3. National Insurance or a system of hypothecation - financial self-discipline would be increased if entitlements were defined in relationship to a share of national income
  4. Independent National Systems of evaluation - helping clarify outcomes achieved, costs, patterns of innovation
  5. Local entitlements - local democratic bodies could set local levels of entitlement (e.g. person budget levels)
  6. Clear local leadership - democratic structures at the local level to guarantee local strategic oversight
  7. Judicial or quasi-judicial review - allowing local systems to be challenged if they did not seem to be delivering within the national framework

This kind of constitutional approach to innovation and the welfare state might better promote rights and innovation.

Conclusion

The aim of this paper is not to predict but to define an attractive and feasible pathway which opens the imagination up to possibilities. In brief the main points have been:

  • The need to make the advancement of citizenship central to the purpose of the modern welfare state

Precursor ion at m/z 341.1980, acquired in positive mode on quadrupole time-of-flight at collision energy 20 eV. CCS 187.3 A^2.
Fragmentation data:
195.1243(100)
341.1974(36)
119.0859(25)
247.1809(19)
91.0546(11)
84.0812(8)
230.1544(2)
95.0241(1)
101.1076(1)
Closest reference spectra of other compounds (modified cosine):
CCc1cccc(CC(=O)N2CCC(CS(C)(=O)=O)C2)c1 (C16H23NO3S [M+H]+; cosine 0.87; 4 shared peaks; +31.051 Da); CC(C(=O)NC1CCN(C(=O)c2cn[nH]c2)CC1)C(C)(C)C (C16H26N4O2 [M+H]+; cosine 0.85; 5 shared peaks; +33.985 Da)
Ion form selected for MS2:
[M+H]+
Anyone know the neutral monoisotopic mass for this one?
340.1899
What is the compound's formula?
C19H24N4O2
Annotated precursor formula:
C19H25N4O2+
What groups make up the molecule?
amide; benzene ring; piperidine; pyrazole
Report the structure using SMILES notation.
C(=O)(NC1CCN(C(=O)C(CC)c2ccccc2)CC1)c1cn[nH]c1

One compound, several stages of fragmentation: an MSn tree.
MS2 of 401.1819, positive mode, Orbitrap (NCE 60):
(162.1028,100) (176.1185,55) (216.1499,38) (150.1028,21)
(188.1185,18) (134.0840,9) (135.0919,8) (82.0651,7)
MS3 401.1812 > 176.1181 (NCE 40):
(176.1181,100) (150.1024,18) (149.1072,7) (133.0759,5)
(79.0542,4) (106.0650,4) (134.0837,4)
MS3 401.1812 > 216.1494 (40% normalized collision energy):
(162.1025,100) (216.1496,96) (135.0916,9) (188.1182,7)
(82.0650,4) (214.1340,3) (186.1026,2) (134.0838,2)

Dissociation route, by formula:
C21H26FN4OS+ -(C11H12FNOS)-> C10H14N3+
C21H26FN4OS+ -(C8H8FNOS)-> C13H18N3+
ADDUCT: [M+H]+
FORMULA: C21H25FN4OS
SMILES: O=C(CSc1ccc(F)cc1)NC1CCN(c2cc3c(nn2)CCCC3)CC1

• The need to look at capacities, not just funding, and to recognise Scotland's real wealth
  • The existence of multiple opportunities for radical innovation
  • The possibility of building systems that promote more effective and rapid innovation

If Scotland were to follow this route to innovation in social services it could break out of the damaging approaches which are currently dominant in Westminster. It could define a more positive and Scottish direction, based on its commitment to social justice and faith in the qualities of the Scottish people to develop fairer and more effective solutions.

If this is the direction of travel that Scotland determines for itself then I would suggest that these are four things we could expect to see:

  1. Citizens and families will have more clarity and more control, they will be reshaping their experience of social services both individually, with peers and in partnership with local government.
  2. Local leaders will be working with greater freedom to innovate and build different partnerships to promote positive social change.
  3. Policy-makers and civil society leaders will be focusing on how to create the right framework of rights and entitlements for all Scots.
  4. Internationally Scotland will be known as a champion to innovation, social justice and human rights.

This is a possible pathway, and it is the only pathway that ensures the development of an effective and sustainable social services system.

Appendix

Disability